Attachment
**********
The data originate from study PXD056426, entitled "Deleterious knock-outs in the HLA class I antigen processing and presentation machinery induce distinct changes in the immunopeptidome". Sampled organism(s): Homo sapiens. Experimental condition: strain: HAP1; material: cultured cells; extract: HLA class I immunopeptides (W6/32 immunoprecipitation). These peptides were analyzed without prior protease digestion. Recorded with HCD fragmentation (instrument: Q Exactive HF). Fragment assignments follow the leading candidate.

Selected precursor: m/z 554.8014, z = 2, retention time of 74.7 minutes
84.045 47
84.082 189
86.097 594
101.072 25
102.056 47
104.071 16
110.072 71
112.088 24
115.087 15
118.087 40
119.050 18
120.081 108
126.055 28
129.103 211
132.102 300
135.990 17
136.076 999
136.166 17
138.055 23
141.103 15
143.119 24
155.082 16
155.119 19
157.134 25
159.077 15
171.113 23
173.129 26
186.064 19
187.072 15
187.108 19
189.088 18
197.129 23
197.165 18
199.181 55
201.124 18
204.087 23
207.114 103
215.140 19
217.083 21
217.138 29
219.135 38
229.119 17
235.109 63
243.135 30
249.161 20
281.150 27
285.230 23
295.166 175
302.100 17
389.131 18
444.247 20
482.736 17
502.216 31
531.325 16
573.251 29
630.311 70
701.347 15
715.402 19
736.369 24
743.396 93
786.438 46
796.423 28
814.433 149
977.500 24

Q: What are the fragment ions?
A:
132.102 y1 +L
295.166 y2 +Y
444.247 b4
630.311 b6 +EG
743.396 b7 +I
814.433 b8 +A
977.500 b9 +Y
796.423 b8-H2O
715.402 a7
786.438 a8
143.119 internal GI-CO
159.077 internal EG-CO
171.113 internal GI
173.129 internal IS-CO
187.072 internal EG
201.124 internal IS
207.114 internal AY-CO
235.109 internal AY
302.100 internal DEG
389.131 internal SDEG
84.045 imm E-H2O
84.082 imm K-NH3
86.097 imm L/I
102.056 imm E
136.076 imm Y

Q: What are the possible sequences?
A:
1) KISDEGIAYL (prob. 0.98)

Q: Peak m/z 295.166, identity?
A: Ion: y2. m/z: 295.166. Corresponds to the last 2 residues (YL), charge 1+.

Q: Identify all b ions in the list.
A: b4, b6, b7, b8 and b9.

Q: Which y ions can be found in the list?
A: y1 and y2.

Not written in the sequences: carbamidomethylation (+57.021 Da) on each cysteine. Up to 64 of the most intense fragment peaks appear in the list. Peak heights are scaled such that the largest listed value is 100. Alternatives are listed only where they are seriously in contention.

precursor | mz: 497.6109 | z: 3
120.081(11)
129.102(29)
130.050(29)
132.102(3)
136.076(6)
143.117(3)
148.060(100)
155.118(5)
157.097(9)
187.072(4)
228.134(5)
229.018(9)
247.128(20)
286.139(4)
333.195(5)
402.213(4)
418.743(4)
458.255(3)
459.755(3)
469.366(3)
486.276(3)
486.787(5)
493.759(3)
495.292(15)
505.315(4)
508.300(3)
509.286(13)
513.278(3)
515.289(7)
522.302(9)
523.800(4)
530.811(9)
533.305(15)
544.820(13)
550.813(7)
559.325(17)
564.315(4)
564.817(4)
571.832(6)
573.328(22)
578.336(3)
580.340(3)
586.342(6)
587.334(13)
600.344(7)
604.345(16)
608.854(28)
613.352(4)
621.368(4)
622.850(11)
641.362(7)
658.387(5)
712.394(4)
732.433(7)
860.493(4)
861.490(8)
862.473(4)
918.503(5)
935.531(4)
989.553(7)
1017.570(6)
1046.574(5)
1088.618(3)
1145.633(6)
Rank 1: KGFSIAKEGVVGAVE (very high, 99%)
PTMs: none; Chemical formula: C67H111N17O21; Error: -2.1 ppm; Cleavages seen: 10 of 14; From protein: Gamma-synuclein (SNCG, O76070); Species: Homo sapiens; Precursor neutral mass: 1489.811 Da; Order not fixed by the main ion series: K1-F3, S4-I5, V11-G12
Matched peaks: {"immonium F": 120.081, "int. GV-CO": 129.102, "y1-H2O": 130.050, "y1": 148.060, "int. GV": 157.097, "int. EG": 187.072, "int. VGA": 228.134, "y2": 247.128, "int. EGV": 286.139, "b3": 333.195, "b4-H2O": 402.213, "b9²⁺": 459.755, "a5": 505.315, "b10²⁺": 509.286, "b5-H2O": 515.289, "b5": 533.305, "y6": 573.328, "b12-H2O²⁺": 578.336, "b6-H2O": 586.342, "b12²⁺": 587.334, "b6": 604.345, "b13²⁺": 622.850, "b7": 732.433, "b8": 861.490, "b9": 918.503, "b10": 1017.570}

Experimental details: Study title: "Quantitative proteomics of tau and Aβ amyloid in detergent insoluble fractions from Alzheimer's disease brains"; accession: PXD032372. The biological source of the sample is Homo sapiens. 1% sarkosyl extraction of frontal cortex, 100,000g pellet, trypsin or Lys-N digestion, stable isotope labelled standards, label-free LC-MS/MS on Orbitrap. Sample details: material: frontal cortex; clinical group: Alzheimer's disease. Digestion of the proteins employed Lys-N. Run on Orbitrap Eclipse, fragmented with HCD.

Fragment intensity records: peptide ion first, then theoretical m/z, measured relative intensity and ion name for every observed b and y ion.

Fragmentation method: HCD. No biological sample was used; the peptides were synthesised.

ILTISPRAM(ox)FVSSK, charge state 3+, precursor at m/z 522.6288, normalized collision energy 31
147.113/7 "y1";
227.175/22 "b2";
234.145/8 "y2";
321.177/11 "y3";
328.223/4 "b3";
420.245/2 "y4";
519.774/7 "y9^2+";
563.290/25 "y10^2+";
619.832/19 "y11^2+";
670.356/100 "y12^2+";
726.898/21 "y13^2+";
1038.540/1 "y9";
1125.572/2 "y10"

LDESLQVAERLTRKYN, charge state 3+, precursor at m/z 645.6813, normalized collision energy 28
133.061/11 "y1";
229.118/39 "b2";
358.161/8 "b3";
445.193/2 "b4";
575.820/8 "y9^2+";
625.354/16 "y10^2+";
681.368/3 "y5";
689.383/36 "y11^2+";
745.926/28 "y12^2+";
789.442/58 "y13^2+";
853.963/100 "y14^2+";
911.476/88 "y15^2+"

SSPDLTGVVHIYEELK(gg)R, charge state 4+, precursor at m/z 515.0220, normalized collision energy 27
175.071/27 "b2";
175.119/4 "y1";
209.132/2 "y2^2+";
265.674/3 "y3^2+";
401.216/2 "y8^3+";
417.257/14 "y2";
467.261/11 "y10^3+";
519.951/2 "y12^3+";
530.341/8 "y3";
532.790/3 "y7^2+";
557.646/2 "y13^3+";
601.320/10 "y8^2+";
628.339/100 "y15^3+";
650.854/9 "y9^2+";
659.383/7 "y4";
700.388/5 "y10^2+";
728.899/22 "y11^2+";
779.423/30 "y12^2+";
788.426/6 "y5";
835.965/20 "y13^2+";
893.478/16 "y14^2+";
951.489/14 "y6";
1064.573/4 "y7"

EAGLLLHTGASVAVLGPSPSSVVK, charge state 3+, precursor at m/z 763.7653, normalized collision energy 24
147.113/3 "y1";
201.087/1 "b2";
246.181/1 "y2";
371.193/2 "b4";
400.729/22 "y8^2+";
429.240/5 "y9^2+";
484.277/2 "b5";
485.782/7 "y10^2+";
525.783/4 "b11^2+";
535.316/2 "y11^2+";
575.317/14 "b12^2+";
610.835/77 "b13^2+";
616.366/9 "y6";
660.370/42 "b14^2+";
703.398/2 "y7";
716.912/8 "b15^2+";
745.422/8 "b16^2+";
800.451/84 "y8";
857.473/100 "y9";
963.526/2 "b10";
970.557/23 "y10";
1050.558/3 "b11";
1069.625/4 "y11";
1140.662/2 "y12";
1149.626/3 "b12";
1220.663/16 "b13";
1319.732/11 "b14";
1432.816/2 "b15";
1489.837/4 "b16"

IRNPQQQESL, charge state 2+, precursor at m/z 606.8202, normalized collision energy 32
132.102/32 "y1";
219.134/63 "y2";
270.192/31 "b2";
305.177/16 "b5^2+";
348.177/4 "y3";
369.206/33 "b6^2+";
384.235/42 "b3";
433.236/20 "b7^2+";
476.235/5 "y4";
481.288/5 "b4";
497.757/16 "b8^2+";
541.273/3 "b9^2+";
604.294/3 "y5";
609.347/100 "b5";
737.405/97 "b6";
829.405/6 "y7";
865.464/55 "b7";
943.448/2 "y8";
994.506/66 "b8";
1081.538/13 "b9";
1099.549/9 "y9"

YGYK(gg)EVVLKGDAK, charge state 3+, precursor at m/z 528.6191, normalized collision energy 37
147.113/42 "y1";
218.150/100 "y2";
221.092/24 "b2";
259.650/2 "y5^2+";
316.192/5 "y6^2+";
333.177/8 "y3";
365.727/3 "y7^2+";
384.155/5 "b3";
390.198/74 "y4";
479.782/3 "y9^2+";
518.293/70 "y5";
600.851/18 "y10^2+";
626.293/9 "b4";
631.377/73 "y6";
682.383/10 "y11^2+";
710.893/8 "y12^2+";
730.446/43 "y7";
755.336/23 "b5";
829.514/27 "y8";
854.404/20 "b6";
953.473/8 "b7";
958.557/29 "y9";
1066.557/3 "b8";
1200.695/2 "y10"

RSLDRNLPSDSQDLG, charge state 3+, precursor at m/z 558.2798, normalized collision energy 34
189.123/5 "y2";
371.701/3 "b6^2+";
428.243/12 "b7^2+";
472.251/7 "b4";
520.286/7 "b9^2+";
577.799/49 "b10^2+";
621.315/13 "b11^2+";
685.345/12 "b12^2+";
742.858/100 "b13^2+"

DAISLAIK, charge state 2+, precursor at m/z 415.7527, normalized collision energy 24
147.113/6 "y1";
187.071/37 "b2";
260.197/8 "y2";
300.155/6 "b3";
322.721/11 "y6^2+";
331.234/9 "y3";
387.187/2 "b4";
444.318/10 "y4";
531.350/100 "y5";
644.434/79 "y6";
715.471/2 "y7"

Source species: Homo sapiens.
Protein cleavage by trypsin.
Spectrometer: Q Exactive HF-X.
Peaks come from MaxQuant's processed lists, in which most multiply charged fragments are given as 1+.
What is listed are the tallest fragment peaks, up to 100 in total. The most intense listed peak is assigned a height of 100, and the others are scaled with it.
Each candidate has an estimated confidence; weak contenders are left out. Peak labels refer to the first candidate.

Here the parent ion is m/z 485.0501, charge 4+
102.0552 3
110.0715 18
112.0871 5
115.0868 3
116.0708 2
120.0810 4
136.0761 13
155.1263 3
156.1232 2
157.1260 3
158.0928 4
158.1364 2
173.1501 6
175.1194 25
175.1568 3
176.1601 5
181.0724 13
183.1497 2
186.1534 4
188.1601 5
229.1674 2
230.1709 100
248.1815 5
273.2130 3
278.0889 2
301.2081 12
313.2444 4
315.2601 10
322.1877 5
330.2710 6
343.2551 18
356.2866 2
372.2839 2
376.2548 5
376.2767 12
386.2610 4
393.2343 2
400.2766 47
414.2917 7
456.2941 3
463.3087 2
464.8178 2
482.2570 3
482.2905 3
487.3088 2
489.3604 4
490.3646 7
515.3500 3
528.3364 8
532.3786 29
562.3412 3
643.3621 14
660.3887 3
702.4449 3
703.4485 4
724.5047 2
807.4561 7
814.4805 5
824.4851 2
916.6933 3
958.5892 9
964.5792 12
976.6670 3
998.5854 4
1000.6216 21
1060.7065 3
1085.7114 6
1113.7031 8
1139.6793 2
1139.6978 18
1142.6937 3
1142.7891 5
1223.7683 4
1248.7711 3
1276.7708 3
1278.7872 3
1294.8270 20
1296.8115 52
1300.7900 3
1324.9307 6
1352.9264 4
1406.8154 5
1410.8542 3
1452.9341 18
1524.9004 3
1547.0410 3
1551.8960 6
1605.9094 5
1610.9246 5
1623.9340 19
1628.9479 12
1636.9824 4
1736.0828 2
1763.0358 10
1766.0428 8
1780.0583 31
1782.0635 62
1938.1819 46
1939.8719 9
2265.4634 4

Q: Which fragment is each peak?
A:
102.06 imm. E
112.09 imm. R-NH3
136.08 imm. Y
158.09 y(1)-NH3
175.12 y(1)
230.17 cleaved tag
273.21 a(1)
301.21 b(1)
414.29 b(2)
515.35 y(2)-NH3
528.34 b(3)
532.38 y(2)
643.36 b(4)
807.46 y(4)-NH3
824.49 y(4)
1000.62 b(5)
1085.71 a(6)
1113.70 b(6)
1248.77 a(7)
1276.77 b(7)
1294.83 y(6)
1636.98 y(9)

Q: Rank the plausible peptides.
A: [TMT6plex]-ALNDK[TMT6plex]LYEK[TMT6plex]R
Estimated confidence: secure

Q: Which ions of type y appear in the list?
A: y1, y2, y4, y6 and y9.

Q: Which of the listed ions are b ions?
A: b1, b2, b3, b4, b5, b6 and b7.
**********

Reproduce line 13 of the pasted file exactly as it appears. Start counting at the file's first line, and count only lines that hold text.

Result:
119.050 18